The Legend Of E-Man

(it’s like He-Man, only with less of this)

This is an anecdote, which have been pretty rare on this blog recently (perhaps reflecting the inherent dullness of my life of work-watch football-work-cry over football), so prepare yourselves: this is the story of the time I met E-Man.

I was about thirteen, and returning to school on the bus with my equally simple-minded and easily-intimidated friends; we were also sitting at the back on the upper deck like the cool folks we were. Our interesting discussions of things like Maths homework and Geography projects (because what the Hell else would I talk about as a child?) were cut short by the arrival of a young man, perhaps aged between seventeen and nineteen, who introduced himself to us as E-Man, a name both mysteriously vague and painfully indicative of the regard with which he held himself.

There may have also been some friends of E-Man, but I can’t remember; the events in question focused on E-Man to such a massive extent that I lost track of all space and time around me during them – I can’t even remember how old I was. If there were no E-Friends, it just shows the awesome power of E-Man himself, I feel.

I also can’t remember the means by which he introduced himself to us; it may have been that he declared his presence to the entire bus, in an unusually characteristic display of self-importance, or that we overheard his friends refer to him as ‘E-Man’, but regardless, he systematically asked each of us if we had a quid.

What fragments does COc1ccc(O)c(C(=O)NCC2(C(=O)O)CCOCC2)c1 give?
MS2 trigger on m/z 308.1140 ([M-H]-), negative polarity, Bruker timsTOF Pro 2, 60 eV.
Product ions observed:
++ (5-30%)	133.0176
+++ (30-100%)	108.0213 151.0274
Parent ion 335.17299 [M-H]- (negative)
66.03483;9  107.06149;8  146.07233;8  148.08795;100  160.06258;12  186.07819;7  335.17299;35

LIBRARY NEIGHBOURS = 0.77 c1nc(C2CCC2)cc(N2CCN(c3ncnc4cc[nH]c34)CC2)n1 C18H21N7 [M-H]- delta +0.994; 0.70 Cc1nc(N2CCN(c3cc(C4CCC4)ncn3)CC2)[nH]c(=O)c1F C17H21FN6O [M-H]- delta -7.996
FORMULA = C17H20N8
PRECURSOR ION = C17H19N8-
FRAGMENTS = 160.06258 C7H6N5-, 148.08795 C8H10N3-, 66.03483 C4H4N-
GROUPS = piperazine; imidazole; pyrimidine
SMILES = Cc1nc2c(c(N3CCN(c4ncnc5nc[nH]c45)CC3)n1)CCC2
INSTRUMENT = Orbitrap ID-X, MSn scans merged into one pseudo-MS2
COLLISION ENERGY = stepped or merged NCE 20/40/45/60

Having passed a number of us with no success (either because of my friends’ actual lack of money or a desire to disengage with strangers on the bus as our year seven PSHE lessons had taught us), he started getting desperate for his pittance: he began checking the wallets of us as we refused to give him money, not in a particularly malicious sense, but with an untrustworthy insistence, that both reinforced his insatiable need for funds equivalent to half of a Subway breakfast sub, and reinforced our impression of him being a bit of an obsessive nutcase.

His redoubled efforts to obtain money were failures, however, with each of my friends having no cash, and the sparse wallets to prove it. Yet, I was, sadly, more resourceful. In one of the strangest ‘praying-for-a-miracle-as-I-do-this’ moments of my life, I told him I had no money, and then showed him my wallet, knowing full well that there was not one, but two, pounds in there. Perhaps I was hoping for him to get off the bus before he could check my wallet, as his stop had come up, a possibility rendered unlikely by his steely determination to get some money; maybe I prayed for divine intervention, help that is both questionable in its existence, and would be undeserved if it was given to me, given my lack of faith.

As a result, he saw the money that I had foolishly and feebly lied about the non-existence of, and became about as excited as a child receiving an iPod touch for Christmas, only with all the threatening menace of a teenager, who looked to my thirteen-year-old eyes like a man mountain of physical power, who has just realised his purchasing of a Nando’s depends on the charity of a bewildered child.

Said bewildered child willingly gave over the money – the idea of willingness is important to stress, as I was no means mugged at this point, despite my short-lived spinning of these events as such to garner ‘muad respekt’ from those daft friends I mentioned earlier – as he felt it would be the ‘cool’ thing to do; I could now rightly claim to have helped out both a stranger, displaying an inherent charitable ‘safeness’, and one with the countenance of a gangster (at least to a thirteen-year-old).